Home builders pull support of tax cuts over mortgage interest deduction

A group that may be viewed as generally in favor of fewer taxes – the National Association of Home Builders – is not happy that the mortgage interest deduction could disappear in the Trump tax cuts:

That’s because one day before, House Ways and Means Committee Chairman Kevin Brady (R-Tex.) informed NAHB that he would not be including a homeownership tax credit as part of the new tax legislation, which will be released on Wednesday.

NAHB’s chief executive, Jerry Howard, had spent months working on this new tax provision with Brady’s aides, but House leaders wouldn’t allow its inclusion, Howard was told. The next day, Howard and other NAHB officials gathered on a conference call and debated what to do. They agreed unanimously — kill the bill…

The home builders are seen as among the most influential Washington corporate forces, not only because they have members everywhere but are often big fundraisers for politicians and have a close connection to the economy, development, hiring and economic growth.

They are incensed about proposed changes to tax law that, they believe, would eliminate the need for almost all Americans to itemize their tax deductions, an adjustment they think would nullify the need for middle-class Americans to deduct their mortgage interest from their taxes. They are also incensed that the bill would strip away the ability of Americans to deduct their state and local property taxes from their federal taxable income. Both these changes, NAHB argues, would raise the cost of buying and owning a home.

This part of the tax code has been debated in recent years (ranging from fiscal cliff issues to 2010 post-housing bubble discussions). And, more broadly, the United States is the only developed country that subsidizes mortgages in the ways that we do.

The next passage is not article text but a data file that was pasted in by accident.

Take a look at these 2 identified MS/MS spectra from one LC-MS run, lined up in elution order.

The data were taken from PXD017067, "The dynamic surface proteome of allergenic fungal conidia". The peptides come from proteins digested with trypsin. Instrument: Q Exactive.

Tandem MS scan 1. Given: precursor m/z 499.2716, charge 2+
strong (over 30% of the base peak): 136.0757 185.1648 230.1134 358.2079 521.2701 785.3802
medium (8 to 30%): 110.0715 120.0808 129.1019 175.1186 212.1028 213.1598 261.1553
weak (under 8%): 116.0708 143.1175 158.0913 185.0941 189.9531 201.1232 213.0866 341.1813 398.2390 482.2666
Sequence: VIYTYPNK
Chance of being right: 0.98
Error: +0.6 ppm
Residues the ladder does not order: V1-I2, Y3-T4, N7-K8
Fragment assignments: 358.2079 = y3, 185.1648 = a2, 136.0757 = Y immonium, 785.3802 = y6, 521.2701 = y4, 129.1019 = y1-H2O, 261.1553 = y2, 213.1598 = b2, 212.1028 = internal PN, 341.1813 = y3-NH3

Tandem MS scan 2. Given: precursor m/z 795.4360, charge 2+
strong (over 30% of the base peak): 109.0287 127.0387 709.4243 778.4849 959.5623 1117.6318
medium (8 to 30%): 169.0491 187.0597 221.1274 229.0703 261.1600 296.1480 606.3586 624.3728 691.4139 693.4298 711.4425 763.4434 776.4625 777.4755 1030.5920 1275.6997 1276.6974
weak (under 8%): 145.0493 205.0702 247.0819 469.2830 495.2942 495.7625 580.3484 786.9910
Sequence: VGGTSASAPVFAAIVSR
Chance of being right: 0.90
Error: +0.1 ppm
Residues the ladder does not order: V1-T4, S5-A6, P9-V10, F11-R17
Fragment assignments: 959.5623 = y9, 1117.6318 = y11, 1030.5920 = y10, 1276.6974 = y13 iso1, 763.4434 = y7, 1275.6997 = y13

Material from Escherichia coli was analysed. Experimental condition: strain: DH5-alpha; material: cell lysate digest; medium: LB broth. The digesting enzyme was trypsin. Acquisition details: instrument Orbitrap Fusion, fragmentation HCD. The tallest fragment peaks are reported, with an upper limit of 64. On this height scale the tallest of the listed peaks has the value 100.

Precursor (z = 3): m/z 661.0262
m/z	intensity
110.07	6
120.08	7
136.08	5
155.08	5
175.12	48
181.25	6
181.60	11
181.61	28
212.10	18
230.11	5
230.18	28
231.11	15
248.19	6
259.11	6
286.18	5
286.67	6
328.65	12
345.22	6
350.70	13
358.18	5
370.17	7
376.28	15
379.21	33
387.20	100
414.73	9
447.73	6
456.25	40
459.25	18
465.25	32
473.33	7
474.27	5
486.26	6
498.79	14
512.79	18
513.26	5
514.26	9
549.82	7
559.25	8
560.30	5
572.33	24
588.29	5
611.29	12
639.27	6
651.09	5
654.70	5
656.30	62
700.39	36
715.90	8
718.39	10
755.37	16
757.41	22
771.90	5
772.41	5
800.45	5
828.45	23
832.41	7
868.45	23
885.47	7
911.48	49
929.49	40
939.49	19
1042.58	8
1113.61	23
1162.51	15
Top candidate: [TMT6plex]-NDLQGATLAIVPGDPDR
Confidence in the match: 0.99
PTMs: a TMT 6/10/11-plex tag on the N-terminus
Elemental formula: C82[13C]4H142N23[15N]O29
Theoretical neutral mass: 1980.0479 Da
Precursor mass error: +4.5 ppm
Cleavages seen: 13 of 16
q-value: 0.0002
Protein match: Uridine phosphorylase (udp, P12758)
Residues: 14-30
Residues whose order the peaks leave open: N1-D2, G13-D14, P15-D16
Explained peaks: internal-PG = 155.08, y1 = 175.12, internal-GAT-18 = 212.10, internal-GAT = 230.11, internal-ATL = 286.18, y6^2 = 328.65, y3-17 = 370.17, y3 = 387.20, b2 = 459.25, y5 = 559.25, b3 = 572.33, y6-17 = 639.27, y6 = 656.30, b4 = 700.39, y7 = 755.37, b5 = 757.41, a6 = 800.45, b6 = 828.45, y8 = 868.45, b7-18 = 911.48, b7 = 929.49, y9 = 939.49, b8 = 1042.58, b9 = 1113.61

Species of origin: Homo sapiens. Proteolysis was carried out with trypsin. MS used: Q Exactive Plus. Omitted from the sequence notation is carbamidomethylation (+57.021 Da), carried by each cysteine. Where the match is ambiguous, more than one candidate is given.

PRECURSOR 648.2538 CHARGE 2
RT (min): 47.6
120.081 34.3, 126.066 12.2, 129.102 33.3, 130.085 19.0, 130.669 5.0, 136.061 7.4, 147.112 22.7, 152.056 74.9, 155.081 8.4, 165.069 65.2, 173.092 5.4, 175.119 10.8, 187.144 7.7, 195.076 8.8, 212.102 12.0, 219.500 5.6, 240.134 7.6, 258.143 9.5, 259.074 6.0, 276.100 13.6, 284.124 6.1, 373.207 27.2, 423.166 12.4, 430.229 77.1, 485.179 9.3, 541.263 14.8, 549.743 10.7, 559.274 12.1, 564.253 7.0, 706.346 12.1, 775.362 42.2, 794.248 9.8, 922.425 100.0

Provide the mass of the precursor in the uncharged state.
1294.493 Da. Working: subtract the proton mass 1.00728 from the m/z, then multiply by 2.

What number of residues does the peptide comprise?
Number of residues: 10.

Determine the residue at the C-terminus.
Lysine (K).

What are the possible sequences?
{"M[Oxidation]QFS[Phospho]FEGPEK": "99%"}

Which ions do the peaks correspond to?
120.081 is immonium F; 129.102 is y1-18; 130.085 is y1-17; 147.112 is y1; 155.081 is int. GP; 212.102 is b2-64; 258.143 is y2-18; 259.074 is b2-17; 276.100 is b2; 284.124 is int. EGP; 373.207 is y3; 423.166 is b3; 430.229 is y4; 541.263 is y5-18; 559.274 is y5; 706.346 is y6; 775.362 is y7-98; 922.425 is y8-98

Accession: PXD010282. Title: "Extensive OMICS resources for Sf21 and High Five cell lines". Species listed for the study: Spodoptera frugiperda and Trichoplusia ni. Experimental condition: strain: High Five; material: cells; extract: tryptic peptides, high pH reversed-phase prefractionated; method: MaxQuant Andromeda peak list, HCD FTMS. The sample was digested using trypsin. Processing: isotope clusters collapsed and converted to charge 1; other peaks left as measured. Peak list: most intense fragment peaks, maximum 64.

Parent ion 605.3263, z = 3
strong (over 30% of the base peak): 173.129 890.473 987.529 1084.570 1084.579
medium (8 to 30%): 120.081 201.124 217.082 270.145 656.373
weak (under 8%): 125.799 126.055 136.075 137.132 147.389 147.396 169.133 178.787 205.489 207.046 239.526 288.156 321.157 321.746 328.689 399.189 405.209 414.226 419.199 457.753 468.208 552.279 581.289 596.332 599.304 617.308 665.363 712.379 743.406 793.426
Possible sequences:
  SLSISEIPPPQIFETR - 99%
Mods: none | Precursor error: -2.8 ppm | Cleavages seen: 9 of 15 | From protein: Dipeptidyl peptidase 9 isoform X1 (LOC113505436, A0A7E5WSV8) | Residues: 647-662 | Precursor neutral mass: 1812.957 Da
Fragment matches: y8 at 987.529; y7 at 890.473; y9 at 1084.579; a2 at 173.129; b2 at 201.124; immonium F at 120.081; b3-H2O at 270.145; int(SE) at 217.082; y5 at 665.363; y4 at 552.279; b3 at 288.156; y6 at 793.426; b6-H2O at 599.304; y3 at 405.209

It is not a surprise that certain interest groups would oppose changes to the tax code that they perceive could affect their business. At the same time, any perceived effect on housing – not only a major part of the economy but also symbolically important as a marker of the middle-class lifestyle – is going to draw a lot of attention. And this area also involves the interests of fairly wealthy Americans:

But this national wealth-creation policy has several negative side effects. Since tax benefits are most useful for people with taxable income, U.S. wealth-creation policy is predominantly for people who already have wealth. These high-income households don’t consider their tax benefits to be a form of government policy at all. For example, 60 percent of people who claim the MID say they have never used any government program, ever. As a result, rich households can be skeptical of public-housing policies while benefiting from a $71 billion annual tax benefit which is, functionally, a public-housing policy for the rich. As Desmond writes, “a 15-story public housing tower and a mortgaged suburban home are both government-subsidized, but only one looks (and feels) that way.” In short, an asset-building, wealth-creation, or welfare policy that’s run through the tax code can hurt the overall push for more direct forms of welfare—like simply giving money to the poor…

But more generally, people need money to buy houses. The United States still lags almost every advanced economy in the amount of money transferred from the rich to the poor. One major reason is that the tax code has become a vehicle for incentivizing wealth-creation among households who already have the most wealth, even as the government has soured on policies that spend money directly on the poor. It’s hard to find a better exemplar of this sorry fact than the juxtaposition of America’s affordable housing crisis and the untouchable sanctity of the mortgage-interest deduction.

In other words, the interests of the NAHB are not necessarily with the Americans who most need housing but with those who can purchase more expensive new homes. Thus, the mortgage interest deduction is just another piece of evidence regarding a bifurcated American housing market.